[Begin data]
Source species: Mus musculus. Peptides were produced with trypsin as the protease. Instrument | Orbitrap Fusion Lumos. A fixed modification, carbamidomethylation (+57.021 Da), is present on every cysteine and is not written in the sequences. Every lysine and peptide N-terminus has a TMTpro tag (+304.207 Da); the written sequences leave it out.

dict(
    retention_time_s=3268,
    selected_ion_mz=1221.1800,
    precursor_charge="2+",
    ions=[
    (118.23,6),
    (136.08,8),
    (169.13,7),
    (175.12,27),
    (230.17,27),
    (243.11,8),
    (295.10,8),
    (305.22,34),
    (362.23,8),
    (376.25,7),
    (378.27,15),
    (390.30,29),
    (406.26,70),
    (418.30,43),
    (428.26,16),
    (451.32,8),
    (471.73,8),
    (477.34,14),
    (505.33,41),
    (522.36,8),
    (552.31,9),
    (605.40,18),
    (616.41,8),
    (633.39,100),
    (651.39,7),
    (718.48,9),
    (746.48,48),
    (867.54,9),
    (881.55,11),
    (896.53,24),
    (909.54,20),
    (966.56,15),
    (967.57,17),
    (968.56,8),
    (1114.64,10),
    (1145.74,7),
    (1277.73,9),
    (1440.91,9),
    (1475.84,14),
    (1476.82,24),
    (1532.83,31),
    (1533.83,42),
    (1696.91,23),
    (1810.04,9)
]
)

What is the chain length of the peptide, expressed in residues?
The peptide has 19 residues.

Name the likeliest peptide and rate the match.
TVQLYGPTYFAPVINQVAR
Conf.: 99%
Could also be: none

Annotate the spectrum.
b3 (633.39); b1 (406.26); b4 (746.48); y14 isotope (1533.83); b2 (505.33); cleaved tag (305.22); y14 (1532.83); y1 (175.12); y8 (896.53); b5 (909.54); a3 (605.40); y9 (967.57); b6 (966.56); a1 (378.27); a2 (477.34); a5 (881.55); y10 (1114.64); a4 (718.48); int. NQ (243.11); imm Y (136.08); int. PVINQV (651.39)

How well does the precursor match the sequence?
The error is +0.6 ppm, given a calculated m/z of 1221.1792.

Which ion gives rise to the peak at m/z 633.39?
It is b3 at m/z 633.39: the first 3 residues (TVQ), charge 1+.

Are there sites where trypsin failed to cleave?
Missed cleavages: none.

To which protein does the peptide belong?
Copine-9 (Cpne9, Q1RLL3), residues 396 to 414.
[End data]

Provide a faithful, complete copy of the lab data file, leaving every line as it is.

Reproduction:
Source species: Mus musculus. Peptides were produced with trypsin as the protease. Instrument | Orbitrap Fusion Lumos. A fixed modification, carbamidomethylation (+57.021 Da), is present on every cysteine and is not written in the sequences. Every lysine and peptide N-terminus has a TMTpro tag (+304.207 Da); the written sequences leave it out.

dict(
    retention_time_s=3268,
    selected_ion_mz=1221.1800,
    precursor_charge="2+",
    ions=[
    (118.23,6),
    (136.08,8),
    (169.13,7),
    (175.12,27),
    (230.17,27),
    (243.11,8),
    (295.10,8),
    (305.22,34),
    (362.23,8),
    (376.25,7),
    (378.27,15),
    (390.30,29),
    (406.26,70),
    (418.30,43),
    (428.26,16),
    (451.32,8),
    (471.73,8),
    (477.34,14),
    (505.33,41),
    (522.36,8),
    (552.31,9),
    (605.40,18),
    (616.41,8),
    (633.39,100),
    (651.39,7),
    (718.48,9),
    (746.48,48),
    (867.54,9),
    (881.55,11),
    (896.53,24),
    (909.54,20),
    (966.56,15),
    (967.57,17),
    (968.56,8),
    (1114.64,10),
    (1145.74,7),
    (1277.73,9),
    (1440.91,9),
    (1475.84,14),
    (1476.82,24),
    (1532.83,31),
    (1533.83,42),
    (1696.91,23),
    (1810.04,9)
]
)

What is the chain length of the peptide, expressed in residues?
The peptide has 19 residues.

Name the likeliest peptide and rate the match.
TVQLYGPTYFAPVINQVAR
Conf.: 99%
Could also be: none

Annotate the spectrum.
b3 (633.39); b1 (406.26); b4 (746.48); y14 isotope (1533.83); b2 (505.33); cleaved tag (305.22); y14 (1532.83); y1 (175.12); y8 (896.53); b5 (909.54); a3 (605.40); y9 (967.57); b6 (966.56); a1 (378.27); a2 (477.34); a5 (881.55); y10 (1114.64); a4 (718.48); int. NQ (243.11); imm Y (136.08); int. PVINQV (651.39)

How well does the precursor match the sequence?
The error is +0.6 ppm, given a calculated m/z of 1221.1792.

Which ion gives rise to the peak at m/z 633.39?
It is b3 at m/z 633.39: the first 3 residues (TVQ), charge 1+.

Are there sites where trypsin failed to cleave?
Missed cleavages: none.

To which protein does the peptide belong?
Copine-9 (Cpne9, Q1RLL3), residues 396 to 414.